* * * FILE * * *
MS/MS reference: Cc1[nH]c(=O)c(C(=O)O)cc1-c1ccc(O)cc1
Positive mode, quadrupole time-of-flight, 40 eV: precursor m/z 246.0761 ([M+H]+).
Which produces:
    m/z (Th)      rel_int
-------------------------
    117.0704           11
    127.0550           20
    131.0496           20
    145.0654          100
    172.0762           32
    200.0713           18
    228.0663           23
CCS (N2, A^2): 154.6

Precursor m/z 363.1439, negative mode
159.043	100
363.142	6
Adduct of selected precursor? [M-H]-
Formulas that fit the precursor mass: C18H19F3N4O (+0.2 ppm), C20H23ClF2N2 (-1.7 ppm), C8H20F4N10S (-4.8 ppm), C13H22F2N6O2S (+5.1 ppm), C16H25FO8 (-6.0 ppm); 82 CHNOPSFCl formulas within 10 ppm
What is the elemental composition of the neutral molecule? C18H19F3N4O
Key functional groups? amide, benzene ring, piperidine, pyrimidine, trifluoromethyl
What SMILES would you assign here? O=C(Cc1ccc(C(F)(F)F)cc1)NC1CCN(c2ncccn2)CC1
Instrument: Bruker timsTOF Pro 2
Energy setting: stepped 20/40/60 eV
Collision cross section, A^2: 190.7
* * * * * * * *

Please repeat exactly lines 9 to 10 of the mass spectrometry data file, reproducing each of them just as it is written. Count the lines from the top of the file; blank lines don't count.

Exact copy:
    145.0654          100
    172.0762           32